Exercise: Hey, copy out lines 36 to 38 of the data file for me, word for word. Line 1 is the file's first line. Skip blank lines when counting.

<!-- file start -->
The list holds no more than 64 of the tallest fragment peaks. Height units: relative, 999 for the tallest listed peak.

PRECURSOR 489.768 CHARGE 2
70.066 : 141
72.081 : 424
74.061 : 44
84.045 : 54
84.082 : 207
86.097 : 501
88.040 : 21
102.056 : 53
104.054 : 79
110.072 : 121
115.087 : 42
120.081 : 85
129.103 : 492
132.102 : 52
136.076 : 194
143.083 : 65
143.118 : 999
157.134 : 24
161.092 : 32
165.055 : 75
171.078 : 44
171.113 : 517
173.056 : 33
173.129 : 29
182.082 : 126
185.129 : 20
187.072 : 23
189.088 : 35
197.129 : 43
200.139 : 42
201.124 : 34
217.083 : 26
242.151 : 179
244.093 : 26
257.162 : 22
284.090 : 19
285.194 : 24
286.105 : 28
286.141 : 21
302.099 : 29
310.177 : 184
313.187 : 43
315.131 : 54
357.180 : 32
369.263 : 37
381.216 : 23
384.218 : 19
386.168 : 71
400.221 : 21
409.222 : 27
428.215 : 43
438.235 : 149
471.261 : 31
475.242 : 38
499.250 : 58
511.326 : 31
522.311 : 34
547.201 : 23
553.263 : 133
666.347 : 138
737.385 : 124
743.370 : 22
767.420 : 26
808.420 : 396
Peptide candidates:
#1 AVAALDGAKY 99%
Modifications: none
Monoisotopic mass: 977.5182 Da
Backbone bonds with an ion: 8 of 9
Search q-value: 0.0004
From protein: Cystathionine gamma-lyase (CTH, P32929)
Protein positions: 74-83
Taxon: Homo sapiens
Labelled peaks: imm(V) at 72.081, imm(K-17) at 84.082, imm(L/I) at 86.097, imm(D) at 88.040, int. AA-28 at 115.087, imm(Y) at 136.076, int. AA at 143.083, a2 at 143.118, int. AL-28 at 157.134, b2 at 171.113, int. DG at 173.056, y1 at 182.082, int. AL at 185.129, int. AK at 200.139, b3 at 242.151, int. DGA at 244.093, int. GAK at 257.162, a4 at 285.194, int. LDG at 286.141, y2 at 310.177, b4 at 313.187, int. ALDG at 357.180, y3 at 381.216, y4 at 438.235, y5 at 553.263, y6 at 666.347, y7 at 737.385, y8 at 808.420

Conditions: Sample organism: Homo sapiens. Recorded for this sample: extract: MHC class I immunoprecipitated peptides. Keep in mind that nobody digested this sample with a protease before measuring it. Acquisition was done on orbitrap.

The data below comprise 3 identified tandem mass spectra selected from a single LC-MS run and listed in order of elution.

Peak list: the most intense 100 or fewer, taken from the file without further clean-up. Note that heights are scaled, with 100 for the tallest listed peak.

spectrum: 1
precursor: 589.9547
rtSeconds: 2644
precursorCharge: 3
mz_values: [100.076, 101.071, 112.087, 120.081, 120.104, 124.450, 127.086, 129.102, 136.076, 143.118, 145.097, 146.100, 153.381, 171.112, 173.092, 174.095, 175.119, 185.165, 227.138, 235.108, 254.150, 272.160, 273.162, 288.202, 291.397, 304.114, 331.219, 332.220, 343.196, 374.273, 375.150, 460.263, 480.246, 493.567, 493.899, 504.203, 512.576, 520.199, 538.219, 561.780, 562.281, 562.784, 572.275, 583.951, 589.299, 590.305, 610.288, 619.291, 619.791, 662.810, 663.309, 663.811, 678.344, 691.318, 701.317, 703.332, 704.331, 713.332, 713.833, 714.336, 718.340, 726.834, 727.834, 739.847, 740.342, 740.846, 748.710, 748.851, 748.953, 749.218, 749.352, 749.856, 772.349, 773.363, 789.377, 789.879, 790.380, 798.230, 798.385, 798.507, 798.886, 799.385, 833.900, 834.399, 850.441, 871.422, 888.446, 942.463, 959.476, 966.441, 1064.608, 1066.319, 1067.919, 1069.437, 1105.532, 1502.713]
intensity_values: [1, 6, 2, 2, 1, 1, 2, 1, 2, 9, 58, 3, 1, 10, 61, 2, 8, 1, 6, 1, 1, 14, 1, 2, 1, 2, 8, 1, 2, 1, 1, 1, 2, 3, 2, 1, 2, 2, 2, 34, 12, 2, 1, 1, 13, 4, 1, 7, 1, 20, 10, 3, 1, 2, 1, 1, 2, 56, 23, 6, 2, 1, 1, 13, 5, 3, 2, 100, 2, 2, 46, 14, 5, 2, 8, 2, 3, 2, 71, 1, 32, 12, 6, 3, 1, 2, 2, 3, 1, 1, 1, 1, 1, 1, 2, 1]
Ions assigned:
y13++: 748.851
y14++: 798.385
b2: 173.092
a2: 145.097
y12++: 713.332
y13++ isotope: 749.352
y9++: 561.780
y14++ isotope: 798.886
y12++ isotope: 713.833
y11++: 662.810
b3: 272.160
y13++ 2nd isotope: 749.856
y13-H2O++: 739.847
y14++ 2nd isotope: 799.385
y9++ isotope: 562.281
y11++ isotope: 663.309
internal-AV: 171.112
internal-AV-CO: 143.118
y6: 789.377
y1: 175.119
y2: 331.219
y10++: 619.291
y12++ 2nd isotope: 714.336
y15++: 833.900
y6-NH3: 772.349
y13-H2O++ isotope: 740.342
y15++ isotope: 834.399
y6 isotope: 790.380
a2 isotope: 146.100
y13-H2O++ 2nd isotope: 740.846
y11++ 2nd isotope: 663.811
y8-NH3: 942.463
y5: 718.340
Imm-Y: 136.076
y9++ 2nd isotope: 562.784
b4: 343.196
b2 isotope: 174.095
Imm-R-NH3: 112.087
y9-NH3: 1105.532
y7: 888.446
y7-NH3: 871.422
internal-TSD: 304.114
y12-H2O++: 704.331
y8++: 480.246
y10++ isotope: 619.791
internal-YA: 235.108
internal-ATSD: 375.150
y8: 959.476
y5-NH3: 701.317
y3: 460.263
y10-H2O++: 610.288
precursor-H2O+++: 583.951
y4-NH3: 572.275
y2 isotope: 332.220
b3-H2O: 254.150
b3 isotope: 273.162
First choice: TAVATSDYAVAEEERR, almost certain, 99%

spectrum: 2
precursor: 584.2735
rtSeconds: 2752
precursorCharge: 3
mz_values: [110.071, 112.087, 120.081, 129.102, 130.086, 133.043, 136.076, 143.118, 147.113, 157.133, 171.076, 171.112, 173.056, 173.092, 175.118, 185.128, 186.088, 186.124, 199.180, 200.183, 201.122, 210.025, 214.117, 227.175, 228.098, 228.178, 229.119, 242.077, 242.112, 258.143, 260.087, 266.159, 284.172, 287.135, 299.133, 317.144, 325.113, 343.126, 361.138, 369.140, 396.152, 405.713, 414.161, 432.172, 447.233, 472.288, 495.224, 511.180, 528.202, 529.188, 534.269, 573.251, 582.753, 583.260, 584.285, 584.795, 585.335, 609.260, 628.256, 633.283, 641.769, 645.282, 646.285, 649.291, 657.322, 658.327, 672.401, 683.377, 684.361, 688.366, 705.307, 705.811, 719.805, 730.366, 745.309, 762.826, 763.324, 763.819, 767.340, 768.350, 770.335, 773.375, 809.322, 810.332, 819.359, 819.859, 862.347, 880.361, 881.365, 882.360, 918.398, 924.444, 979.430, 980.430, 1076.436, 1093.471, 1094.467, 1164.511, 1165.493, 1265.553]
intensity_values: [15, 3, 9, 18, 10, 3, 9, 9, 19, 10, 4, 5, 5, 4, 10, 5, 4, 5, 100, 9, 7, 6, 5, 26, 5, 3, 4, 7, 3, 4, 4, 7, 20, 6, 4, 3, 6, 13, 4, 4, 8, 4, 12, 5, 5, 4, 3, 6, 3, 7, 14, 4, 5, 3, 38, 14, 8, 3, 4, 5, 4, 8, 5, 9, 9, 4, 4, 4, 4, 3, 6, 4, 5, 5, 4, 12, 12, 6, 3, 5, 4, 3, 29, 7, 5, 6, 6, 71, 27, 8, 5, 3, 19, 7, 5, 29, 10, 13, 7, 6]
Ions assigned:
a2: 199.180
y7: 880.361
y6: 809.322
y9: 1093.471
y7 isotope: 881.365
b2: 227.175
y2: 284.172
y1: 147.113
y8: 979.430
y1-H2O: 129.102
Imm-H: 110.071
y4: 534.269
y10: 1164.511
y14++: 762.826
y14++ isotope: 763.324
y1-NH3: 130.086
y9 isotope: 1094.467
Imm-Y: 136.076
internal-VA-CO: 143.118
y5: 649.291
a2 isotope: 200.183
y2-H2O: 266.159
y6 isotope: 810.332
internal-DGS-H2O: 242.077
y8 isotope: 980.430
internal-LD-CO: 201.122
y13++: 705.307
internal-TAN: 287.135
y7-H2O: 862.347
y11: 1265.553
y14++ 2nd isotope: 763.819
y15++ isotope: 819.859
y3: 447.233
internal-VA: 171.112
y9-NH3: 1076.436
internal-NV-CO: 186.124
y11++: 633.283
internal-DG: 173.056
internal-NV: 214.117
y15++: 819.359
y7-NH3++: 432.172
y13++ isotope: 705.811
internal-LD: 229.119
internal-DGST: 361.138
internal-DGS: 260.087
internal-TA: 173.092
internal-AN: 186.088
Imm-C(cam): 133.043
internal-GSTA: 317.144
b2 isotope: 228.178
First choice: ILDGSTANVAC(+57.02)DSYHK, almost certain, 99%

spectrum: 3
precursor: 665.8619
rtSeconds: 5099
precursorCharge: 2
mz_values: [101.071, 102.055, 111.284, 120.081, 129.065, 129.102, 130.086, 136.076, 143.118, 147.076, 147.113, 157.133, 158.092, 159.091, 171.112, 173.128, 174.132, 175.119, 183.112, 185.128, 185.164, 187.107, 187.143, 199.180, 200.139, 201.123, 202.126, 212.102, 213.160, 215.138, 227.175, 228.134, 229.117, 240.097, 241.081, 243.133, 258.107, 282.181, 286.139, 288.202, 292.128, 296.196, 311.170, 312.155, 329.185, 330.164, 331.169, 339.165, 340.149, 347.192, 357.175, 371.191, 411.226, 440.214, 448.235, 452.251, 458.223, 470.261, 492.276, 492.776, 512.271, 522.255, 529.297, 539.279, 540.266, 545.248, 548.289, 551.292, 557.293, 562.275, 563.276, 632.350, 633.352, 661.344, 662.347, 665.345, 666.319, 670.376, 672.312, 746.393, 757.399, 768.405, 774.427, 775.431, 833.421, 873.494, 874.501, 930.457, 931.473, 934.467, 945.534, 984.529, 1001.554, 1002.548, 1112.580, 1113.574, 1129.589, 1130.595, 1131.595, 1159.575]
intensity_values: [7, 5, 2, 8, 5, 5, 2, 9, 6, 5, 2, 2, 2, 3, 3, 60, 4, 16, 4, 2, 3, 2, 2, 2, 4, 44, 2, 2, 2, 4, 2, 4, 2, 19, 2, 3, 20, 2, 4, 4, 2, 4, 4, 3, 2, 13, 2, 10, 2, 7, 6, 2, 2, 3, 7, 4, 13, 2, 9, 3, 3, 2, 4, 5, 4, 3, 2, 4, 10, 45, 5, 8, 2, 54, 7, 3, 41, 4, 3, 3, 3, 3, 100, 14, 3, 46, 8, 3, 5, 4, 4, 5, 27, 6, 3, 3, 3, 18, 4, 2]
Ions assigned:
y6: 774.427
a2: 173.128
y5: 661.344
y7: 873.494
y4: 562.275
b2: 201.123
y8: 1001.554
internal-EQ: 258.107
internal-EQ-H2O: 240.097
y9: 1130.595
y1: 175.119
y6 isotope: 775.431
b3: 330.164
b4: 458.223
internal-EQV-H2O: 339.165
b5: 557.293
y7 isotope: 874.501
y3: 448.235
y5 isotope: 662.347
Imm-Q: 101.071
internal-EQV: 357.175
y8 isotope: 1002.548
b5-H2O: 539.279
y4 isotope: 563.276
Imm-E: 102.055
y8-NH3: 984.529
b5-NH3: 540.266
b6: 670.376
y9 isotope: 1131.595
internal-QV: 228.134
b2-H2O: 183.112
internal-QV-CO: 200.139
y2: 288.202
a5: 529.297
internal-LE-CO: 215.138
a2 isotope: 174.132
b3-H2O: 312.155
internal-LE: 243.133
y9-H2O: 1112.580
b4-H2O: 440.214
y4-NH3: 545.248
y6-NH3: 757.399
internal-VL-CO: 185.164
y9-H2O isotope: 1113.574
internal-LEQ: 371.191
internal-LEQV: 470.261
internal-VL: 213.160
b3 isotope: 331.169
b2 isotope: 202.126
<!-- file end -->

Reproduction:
244.093 : 26
257.162 : 22
284.090 : 19